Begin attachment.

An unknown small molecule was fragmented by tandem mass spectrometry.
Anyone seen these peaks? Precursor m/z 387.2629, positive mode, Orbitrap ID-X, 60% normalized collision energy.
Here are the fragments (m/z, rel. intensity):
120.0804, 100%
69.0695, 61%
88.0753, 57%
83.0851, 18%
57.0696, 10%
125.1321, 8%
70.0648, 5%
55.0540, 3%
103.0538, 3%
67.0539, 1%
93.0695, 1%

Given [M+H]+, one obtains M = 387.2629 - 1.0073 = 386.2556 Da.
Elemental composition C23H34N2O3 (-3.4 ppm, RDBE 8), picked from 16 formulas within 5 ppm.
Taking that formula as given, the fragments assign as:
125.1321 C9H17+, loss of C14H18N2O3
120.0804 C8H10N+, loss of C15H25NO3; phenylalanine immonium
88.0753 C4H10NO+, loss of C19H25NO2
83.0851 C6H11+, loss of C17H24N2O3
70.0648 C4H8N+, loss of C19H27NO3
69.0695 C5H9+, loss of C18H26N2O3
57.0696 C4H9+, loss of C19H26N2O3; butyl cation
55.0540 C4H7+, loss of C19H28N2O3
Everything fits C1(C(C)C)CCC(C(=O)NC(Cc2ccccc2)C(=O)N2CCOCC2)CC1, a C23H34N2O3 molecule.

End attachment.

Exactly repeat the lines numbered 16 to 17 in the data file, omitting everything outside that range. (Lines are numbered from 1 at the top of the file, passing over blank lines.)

Elemental composition C23H34N2O3 (-3.4 ppm, RDBE 8), picked from 16 formulas within 5 ppm.
Taking that formula as given, the fragments assign as: